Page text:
The Raleigh-based members of the progressive jazz trio known as the Hot at Nights are staying very busy lately.
Guitarist Chris Boerner and drummer/keyboardist Nick Baglio have been performing with local alt R&B outfit the Foreign Exchange to promote that groups latest album, Love in Flying Colors. And saxophonist/woodwinds virtuoso Matt Douglas is preparing to welcome a child in the next few weeks.
Meanwhile, the guys have been promoting the second Hot at Nights album, Try This. Released a couple of Tuesdays ago, the self-released follow-up to their 2011 debut Nice Talk (also self-released) was recorded in July at famed N.C. rocker/producer Mitch Easters Fidelitorium Recordings studio in Kernersville.
Albeit a bit groggy at a recent interview in Raleigh, all three men were eager to talk about making the latest record.
We were going for a different sound on this record that needed a big, live room to get kind of a bigger drum sound, says Boerner, 35. And Id worked in that studio a couple of times and thought itd be perfect. And we also recorded this one to analog tape, which was something not every studio has.
They also laid down the basic tracking for the album in under two days.
With us, the process is we have the music, we rehearsed on it, says Boerner. We go in and we dont play the song more than three times. And its like, with our style of music, if we dont get it in the first three takes, we shouldnt be recording it in the first place, you know.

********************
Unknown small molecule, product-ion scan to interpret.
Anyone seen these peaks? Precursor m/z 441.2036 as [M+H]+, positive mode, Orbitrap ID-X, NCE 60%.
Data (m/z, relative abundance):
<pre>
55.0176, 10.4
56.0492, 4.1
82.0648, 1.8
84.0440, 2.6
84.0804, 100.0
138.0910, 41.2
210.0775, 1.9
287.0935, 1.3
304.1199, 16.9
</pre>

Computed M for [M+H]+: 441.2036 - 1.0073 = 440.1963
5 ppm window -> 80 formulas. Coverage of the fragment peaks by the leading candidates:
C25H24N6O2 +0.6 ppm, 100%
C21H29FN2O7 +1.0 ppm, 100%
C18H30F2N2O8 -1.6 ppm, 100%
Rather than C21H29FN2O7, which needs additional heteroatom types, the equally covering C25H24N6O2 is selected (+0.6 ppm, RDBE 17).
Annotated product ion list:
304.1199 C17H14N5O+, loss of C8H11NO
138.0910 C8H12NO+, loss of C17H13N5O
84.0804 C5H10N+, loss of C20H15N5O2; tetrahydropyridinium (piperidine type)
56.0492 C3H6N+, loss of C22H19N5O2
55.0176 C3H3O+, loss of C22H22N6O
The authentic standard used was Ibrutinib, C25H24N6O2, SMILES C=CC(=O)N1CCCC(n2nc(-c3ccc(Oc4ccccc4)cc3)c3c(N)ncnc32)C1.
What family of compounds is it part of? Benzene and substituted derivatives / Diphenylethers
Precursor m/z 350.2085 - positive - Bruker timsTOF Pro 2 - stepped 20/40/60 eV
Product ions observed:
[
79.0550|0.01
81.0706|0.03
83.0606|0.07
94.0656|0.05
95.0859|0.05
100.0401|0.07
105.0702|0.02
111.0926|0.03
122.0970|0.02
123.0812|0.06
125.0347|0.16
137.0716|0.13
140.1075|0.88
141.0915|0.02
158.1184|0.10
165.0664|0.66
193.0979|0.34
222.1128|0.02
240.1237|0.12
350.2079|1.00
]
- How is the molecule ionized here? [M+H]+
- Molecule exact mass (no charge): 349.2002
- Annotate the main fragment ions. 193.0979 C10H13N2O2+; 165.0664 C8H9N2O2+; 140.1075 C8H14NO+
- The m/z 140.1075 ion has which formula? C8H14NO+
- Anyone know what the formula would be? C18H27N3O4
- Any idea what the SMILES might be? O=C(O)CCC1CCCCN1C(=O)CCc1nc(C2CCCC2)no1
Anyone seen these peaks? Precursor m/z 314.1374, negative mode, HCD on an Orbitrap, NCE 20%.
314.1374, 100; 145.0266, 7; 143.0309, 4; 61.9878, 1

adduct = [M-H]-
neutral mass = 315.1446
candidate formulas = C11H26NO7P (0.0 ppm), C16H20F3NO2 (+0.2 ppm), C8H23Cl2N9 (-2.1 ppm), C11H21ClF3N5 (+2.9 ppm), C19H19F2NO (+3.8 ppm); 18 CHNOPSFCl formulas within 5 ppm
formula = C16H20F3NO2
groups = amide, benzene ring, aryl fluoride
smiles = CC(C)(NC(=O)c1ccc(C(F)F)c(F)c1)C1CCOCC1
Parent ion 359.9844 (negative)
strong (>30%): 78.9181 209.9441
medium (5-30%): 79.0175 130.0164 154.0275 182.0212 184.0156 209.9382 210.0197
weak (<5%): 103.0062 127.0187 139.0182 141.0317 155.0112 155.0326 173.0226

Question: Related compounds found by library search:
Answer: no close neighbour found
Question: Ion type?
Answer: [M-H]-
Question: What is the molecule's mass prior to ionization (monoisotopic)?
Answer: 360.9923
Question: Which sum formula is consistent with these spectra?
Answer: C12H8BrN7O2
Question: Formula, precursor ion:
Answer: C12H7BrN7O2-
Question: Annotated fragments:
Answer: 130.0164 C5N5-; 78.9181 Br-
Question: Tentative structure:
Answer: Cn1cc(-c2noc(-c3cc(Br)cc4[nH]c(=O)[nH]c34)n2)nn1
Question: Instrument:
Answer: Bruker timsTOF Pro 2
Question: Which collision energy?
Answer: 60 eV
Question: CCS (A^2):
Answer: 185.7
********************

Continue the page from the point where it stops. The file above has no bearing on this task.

This isnt the first time the musicians had limited recording time on a project. I think we did the last one in one day, didnt we? asks Baglio, 33. A day and a half, responds Boerner. Yeah, I dont know if its, like, an acceleration, adds Douglas, 33.
There are a lot of factors, says Boerner, explaining their recording process. Theres the financial factor. We cant sit around the studio for a week. I mean, if you look at the liner notes of a lot of jazz records, theyre not made over weeks, you know. Theyre made in two days, because its really about capturing a moment in the studio.
The men are indeed trying to elevate their sound, something theyve been tinkering with ever since they began touring with Dutch producer/Foreign Exchange co-founder Nicolay Rook, who recruited the band for his 2011 Shibuya Session EP.
I think, in that experience, our sound sort of evolved a little bit, says Boerner. Nick started playing keyboards live with the drums, started adding some drum loops. Matt started using a lot of saxophone loops and, in general, just larger sounds. So, we knew that that was gonna be a big part of the new record.
This weekend, the Hot at Nights will be celebrating their latest project with a couple of CD-release concerts: Friday in Charlotte and Saturday night in Raleigh at the Pour House Music Hall.
And while they may go in different directions with this new album, the band mates insist that the jazz is always there.
Our sound has just changed, so maybe your typical person that doesnt like straight-ahead jazz would like something that we play, says Baglio. And we didnt aim it towards that. Its just came up with the sound. Adds Douglas, We call it jazz because its made in the spirit of the way a lot of that music was made.